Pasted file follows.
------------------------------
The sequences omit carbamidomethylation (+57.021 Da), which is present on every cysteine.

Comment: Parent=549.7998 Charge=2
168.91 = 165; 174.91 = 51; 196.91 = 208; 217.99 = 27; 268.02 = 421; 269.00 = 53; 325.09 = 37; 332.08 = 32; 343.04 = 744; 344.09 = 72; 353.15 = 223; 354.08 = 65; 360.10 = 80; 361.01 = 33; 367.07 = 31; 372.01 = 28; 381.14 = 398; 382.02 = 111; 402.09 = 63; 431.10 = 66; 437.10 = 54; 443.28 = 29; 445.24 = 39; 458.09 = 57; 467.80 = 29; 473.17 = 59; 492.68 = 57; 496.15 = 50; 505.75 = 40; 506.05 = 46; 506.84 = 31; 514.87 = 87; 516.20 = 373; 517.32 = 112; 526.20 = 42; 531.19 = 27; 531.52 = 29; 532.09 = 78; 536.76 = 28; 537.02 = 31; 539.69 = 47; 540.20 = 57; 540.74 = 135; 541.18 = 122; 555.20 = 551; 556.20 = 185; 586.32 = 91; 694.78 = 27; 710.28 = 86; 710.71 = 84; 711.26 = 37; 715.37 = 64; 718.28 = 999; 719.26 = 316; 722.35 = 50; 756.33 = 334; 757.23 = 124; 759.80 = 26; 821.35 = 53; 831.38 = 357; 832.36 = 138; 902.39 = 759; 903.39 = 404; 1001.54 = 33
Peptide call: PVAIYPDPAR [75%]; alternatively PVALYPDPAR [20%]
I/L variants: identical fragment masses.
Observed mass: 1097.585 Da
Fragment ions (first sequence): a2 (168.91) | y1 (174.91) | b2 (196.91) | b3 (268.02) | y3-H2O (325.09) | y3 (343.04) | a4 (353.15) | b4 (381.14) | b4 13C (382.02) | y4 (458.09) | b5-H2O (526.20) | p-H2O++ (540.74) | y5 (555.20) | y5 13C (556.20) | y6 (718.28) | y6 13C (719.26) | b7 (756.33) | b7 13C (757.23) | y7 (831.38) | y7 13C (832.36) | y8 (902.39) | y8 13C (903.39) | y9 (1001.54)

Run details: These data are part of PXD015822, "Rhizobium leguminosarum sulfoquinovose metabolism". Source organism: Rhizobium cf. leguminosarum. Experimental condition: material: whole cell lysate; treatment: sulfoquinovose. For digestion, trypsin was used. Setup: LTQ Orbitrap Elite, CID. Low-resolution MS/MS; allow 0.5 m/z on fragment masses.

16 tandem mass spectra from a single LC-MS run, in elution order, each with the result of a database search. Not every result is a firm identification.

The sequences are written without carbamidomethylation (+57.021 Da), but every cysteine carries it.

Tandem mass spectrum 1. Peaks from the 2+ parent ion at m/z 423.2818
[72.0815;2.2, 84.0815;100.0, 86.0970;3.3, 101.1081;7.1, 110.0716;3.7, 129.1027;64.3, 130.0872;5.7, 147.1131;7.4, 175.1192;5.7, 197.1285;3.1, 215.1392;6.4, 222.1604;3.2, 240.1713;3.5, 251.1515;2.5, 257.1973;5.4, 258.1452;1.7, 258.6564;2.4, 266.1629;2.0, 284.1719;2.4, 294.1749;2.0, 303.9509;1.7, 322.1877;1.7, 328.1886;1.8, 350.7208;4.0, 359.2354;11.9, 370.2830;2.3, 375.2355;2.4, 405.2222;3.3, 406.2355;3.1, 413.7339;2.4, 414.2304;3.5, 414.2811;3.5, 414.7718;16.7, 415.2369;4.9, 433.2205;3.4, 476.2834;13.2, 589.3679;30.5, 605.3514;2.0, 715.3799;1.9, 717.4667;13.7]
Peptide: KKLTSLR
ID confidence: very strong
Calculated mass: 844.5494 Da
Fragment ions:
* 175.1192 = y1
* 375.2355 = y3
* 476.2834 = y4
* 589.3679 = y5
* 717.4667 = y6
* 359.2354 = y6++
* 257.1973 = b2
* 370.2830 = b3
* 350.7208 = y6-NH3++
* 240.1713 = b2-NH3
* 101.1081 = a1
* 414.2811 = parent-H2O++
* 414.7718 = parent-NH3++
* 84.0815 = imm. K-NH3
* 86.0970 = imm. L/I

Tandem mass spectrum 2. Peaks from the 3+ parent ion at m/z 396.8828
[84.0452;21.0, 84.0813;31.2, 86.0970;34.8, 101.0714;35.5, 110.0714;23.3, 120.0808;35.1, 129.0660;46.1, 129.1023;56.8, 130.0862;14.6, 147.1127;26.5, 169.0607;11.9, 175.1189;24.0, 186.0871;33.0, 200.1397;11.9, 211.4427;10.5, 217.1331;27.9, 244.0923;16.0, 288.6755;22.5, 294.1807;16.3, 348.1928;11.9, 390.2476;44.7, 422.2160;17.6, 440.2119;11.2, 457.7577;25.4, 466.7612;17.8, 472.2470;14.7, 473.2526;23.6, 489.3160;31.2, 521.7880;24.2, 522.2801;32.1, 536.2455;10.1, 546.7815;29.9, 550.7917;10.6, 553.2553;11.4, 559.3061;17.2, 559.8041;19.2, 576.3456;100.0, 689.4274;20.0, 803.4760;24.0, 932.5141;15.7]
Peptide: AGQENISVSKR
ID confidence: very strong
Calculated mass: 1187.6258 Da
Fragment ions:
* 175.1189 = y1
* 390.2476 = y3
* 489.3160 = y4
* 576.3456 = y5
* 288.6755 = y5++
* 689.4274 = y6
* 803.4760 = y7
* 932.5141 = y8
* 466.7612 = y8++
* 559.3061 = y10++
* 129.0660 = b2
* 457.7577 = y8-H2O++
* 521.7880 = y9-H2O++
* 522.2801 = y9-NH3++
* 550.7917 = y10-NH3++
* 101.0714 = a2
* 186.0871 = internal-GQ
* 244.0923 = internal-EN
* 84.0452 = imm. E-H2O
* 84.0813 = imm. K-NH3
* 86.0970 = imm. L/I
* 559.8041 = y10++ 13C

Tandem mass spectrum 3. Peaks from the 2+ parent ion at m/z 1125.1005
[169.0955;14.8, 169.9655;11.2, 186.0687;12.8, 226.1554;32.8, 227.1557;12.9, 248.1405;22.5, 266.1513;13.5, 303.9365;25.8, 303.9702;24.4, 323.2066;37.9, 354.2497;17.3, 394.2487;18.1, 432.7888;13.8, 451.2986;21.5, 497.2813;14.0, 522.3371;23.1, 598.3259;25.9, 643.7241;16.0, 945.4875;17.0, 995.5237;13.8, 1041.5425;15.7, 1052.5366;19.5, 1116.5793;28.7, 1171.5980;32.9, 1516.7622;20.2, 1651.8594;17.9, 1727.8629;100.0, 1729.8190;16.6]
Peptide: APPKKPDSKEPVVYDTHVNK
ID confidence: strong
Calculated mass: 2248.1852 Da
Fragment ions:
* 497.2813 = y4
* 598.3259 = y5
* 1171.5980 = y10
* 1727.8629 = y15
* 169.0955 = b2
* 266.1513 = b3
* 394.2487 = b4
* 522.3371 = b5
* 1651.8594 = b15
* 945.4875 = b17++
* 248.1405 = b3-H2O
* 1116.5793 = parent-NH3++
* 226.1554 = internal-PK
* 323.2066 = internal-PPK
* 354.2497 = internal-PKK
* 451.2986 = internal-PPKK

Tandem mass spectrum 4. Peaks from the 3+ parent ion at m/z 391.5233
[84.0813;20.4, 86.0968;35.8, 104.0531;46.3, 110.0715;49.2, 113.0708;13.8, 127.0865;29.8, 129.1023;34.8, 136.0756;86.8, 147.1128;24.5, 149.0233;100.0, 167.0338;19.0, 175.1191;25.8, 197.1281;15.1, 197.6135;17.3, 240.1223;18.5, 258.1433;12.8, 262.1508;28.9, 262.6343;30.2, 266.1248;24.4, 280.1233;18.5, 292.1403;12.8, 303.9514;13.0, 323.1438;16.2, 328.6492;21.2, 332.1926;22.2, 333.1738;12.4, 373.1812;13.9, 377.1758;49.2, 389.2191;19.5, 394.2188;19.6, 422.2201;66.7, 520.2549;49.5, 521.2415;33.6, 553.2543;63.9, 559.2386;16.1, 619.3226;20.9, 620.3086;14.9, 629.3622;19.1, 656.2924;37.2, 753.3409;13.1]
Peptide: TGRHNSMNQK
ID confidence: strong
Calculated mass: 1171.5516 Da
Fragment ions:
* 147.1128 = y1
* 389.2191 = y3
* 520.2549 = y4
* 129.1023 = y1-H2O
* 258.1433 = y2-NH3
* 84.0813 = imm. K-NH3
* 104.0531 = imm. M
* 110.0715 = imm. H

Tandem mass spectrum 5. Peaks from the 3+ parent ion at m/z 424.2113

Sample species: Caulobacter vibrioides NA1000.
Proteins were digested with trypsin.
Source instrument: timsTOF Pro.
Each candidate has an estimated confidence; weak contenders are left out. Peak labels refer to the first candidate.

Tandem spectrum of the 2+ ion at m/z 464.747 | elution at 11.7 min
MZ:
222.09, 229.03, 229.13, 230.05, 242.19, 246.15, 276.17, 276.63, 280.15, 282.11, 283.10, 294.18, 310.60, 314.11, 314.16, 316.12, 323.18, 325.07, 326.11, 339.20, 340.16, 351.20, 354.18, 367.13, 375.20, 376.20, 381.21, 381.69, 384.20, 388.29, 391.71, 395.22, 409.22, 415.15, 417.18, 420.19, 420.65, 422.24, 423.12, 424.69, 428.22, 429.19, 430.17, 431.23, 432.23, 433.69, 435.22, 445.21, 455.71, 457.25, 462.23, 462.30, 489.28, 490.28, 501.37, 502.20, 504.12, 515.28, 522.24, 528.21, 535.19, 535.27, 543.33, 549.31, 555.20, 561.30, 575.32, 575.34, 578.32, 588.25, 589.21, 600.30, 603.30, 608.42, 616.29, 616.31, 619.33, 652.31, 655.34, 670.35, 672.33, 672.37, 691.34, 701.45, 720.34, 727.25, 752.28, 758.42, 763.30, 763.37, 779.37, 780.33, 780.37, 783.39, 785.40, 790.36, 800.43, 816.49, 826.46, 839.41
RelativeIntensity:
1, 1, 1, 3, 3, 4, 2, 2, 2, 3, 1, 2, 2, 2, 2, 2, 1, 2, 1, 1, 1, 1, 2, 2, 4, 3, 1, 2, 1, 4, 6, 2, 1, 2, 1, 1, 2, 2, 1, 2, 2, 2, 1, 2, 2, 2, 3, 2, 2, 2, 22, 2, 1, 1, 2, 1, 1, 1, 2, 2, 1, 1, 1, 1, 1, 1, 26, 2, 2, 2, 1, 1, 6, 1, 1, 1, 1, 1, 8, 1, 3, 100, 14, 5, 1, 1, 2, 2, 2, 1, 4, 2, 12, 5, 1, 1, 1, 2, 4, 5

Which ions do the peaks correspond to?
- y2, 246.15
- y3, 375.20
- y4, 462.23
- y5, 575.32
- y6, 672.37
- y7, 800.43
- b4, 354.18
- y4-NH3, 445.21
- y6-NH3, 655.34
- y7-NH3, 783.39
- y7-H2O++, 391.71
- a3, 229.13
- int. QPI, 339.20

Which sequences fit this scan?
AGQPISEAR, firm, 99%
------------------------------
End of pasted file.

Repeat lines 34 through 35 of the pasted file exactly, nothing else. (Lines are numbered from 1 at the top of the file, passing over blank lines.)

Peptide: AGQENISVSKR
ID confidence: very strong